True Crime Books by Jason Lucky Morrow

Welcome to [Est. 2013], where you will discover forgotten crimes and criminals lost to history. This blog is the official website for true crime writer Jason Lucky Morrow, author of four books including the popular series: Famous Crimes the World Forgot, Volume I and Volume II. Please follow us on Facebook, for updates. Contact me here.

The Criminal Career of Mathew Kennedy, America & Australia

Story by Thomas Duke, 1910
Celebrated Criminal Cases of America
Part II: Pacific Coast Cases

In March, 1884, a small postoffice near Windsor, Ontario, was robbed of a considerable sum of money and postage stamps. A few hours later two young men, who acted very mysteriously, attempted to cross on the ferry running from Windsor to Detroit. They were apprehended by the authorities, and after some questioning, it was decided to search them. The result was that most of the stamps and money were recovered. It was ascertained that the prisoners were two Detroit hoodlums named Mathew Kennedy and William Callehan.

While awaiting trial in the jail at Sandwich, near Windsor, they killed Jailor Leech with pistols which had evidently been smuggled into the jail, and then escaped. Callehan procured some women’s clothing and in that disguise crossed the river and disappeared, but Kennedy was recaptured a few hours later. He was tried and convicted for this murder and was sentenced to serve twenty years at Kingston, Ontario, but one year later he escaped.

On January 29, 1887, the fur store of Benedict & Ruedy in Cleveland, Ohio, was burglarized and furs valued at $6000.00 were stolen. It was learned that Kennedy committed the theft and he was arrested at Allegheny City three days after the burglary.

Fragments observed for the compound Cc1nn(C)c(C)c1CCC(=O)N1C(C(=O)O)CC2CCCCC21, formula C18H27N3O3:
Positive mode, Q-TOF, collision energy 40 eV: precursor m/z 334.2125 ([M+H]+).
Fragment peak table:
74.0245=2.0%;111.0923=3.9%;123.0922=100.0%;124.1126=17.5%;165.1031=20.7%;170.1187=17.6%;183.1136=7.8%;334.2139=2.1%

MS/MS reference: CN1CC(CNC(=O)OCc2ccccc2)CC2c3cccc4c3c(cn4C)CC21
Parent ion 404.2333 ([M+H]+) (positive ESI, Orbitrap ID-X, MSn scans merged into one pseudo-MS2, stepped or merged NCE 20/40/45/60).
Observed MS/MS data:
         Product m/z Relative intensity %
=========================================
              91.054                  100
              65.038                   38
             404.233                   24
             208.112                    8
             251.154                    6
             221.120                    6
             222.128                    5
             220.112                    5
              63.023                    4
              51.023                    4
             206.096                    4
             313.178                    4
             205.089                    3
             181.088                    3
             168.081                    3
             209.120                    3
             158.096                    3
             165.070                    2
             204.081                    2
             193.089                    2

Captain Hohne and Detective William Hulligan of the Cleveland police department went to bring the prisoner back to the scene of the crime. They left Allegheny with their prisoner at midnight on February 4. When the train stopped at a town called Ravenna, four men, including one “Blinkey” Morgan, boarded the car and began shooting at the officers and beating them over the heads with the butts of their revolvers, until both were unconscious. Kennedy was handcuffed to Detective Hulligan but the ruffians broke the lock and liberated him. The entire gang then fled.

Detective Hulligan died four days later. These assaults aroused great indignation and rewards aggregating $16,000.00 were offered for the arrest of the gang.

The Pinkerton Detective Agency located “Blinkey” Morgan at Alpena, Michigan, in July, 1887, and he was returned to Ravenna, tried, convicted and hanged. It was subsequently learned that the rest of the gang went to Australia where Kennedy, who was afterward known as James Kelley, became an associate of two men known as Jack Casey and Jimmy Murphy. These men made several trips from Australia to America.

In the early part of 1898, Willard R. Green, a Denver millionaire who had been visiting in San Francisco, charged that Augustus Howard, the owner of the race horse “Yellowtail,” had swindled him out of $100,000.00 and then employed Kelley, Casey and Murphy to accompany him (Green) on the boat which left San Francisco on April 20, 1898, for Australia, for the purpose of throwing him overboard, but they did not have an opportunity. (Casey subsequently confessed that this charge was true.)